[Opinion] – The mercy of the Court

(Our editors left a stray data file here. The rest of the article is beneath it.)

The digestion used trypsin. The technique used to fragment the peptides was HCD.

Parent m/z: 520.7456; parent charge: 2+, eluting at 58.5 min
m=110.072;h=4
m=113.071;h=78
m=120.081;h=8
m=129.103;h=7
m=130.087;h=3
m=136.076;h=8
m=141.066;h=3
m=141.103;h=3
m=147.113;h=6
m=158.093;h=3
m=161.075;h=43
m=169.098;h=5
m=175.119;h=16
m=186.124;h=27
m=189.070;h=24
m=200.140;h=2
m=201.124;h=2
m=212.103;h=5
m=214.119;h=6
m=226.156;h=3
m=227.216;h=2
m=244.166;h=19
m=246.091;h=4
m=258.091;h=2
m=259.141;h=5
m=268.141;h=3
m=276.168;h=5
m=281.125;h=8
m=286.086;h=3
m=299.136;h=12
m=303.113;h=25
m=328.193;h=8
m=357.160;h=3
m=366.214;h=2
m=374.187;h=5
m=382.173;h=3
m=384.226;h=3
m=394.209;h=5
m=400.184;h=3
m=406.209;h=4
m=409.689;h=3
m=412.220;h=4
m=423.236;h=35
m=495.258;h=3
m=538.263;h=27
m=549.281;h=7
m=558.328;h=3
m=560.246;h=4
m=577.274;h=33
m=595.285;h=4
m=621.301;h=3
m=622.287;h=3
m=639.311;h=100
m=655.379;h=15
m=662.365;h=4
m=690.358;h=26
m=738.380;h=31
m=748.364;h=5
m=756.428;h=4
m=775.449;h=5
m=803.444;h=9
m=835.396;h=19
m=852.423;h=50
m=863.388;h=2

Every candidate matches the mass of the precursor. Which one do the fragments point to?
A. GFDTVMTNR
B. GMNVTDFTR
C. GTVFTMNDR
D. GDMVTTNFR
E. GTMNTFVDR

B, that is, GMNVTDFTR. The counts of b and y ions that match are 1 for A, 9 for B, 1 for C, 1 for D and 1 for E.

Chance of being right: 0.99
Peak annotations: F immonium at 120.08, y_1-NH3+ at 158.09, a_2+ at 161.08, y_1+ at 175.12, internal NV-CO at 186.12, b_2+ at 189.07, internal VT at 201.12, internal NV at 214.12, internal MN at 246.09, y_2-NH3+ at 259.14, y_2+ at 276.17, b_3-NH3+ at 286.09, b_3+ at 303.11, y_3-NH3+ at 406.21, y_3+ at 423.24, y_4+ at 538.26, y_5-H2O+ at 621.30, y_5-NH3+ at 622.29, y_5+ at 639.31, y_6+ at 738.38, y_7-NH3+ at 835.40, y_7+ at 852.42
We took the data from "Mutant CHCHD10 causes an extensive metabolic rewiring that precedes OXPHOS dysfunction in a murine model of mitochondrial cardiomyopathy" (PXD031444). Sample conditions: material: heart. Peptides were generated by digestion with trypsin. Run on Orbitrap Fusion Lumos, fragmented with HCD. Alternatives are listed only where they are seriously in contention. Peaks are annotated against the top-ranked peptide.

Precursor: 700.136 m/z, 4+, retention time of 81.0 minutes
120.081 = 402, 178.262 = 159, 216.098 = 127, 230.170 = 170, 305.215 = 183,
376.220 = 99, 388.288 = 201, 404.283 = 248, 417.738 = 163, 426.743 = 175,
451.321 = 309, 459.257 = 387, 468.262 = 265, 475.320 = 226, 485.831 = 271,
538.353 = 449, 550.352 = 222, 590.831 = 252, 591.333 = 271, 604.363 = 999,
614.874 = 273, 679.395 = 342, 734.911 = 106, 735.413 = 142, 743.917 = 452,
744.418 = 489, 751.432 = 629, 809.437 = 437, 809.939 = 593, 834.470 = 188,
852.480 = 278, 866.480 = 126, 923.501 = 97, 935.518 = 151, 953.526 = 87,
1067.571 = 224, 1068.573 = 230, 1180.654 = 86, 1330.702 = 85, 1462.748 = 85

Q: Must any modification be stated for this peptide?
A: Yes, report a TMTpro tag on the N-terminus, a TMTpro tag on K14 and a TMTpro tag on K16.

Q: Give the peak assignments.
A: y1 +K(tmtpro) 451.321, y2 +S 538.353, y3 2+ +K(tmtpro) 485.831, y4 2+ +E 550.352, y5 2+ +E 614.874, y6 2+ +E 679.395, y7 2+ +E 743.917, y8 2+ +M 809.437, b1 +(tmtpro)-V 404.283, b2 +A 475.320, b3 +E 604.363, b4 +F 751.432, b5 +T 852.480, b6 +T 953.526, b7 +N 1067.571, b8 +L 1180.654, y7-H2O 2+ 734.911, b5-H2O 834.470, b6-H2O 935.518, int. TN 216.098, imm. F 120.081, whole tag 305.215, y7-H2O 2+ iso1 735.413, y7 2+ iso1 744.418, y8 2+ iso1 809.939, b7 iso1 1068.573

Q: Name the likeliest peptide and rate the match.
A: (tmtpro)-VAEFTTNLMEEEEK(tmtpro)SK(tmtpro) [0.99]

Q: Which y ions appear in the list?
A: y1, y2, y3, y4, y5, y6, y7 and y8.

In the early morning hours of Aug. 19, 1989, Mark McPhail, an off-duty police officer working as a security guard for a Greyhound bus station in Savannah, Ga., came to the rescue of a homeless man being pistol-whipped by three young men in the parking lot of a local Burger King. According to an arrest report, when Officer David Williams responded to the call of âÄúan officer down,âÄù he found McPhail lying on his face in the parking lot with his mouth full of blood, with bits of his own teeth scattered around him on the sidewalk. An autopsy revealed that McPhail had been shot twice. One bullet entered through his cheek and exited through his neck. A second bullet entered through the left armhole of his bulletproof vest, piercing his lung and aorta before lodging in the back of his chest cavity. Williams testified that McPhail never drew his gun from its holster. Officer McPhail was 27 years old. He left behind a wife, a 3-year-old daughter and a 7-week-old son. Exactly two years later, on August 19, 1991, Troy Anthony Davis stood trial for, among other things, the murder of McPhail. The trial lasted 11 days, and the Chatham County Superior Court jury found Davis guilty and sentenced him to death. A long appellate process followed for the convicted cop killer. The Georgia Supreme Court affirmed the trial courtâÄôs hearing in 1993. That same year the U.S. Supreme Court denied DavisâÄôs petition for certiorari. In 1994 his petition to the court for rehearing was denied. Davis filed a federal habeas corpus motion in district court, alleging that he had newly discovered evidence which he said indicated he did not receive a fair trial and that he was innocent of murdering McPhail. His petition was denied both by the district court and the 11th Circuit Court of Appeals in 2006. In 2007, the U.S. Supreme Court again declined to hear his case. In March of this year, the Georgia Supreme Court denied DavisâÄôs final motion for a new trial, and on Monday denied his final request for a stay of execution. His death sentence was to be carried out Tuesday at 7 p.m. A final plea to the U.S. Supreme Court was his only chance. Less than two hours before Davis was to die by lethal injection, the high court granted his stay of execution. DavisâÄôs goal through the perpetual appellate process was, according to his petition, to introduce new evidence to suggest that Sylvester Coles, his companion the morning of Aug. 19, 1989 was McPhailâÄôs killer, and that Davis himself was not guilty of the murder. Georgia law allows for a new trial in situations where âÄúany material evidence âĦ relating to new and material facts, is discovered by the applicant after the rendition of a verdict against him and is brought to the notice of the court âĦ âÄú Davis was convicted without the production of a murder weapon or any physical evidence. The evidence against him came from witness testimony. Coles himself was the one who identified Davis to the Savannah police, a âÄúself-interested revelationâÄù after which the police apparently never questioned Coles, says Davis. Davis further claims to be able to provide new witnesses willing to testify that Coles has bragged of committing the murder and getting away without punishment. In addition, seven of the nine witnesses who testified against Davis have recanted their testimony, some of whom are alleging police coercion. The role of the police, naturally, considering the nature of the crime, had been an issue previously in this case. It was determined that 20 armed police officers conducted an illegal search of the home of DavisâÄôs mother in the process of the initial investigation. In an affidavit taken from the Amnesty International website, one of the witnesses, Darrell Collins, said of the police, âÄúThey asked me to describe the shooter and what he looked like and what he was wearing. I kept telling them that I didnâÄôt know. It was dark, my windows were tinted, and I was scared. It all happened so fast. Even today, I know that I could not honestly identify with any certainty who shot the officer that night. I couldnâÄôt then either. After the officers talked to me, they gave me a statement and told me to sign it. I signed it. I did not read it because I cannot read.âÄù The courts have so far refused to admit this evidence, because doing so would require granting Davis a new trial, something for which they say Davis has not met the standard of proof. Some disagree: âÄúIf recantation testimony âĦ shows convincingly that prior trial testimony was false, it simply defies all logic and morality to hold that it must be disregarded categorically,âÄù wrote Georgia Supreme Court Chief Justice Leah Ward Sears, the lone dissenter in DavisâÄôs final appeal. The U.S. Supreme CourtâÄôs latest decision does not guarantee that the new information about Davis will be heard. It essentially means that the court will meet to discuss whether it will hear DavisâÄôs case, possibly at its next conference, scheduled for Monday. If they choose not to take DavisâÄôs case, the stay will be terminated, and DavisâÄôs appeals will presumably be exhausted. The victimâÄôs family, on-hand for the execution, said they were furious about the stay of execution, according to an article in WednesdayâÄôs Atlanta Journal Constitution. âÄúIt should have happened today,âÄù said Annelie Reaves, McPhailâÄôs sister. âÄúHe knows who the killer is.âÄù âÄúI am angry as can be. IâÄôm disgusted. It should have been over by now,âÄù MacPhailâÄôs mother, Anneliese MacPhail, said in a story posted on CNNâÄôs website Tuesday night. âÄúNobody thinks about what the victimâÄôs family has gone through again and again. I was hoping it would be over today.âÄù The unnecessary death of McPhail is undeniably, horrifically, tragic. Davis may have been the man who pulled the trigger that morning almost 20 years ago, and if he did, maybe he deserves to die. But if Davis is innocent, which will likely never be known for certain, and if he is executed by a justice system that categorically refuses to allow evidence which may exonerate him âĦ well, thatâÄôs a tragedy too. Jake Parsley welcomes comments at [email protected]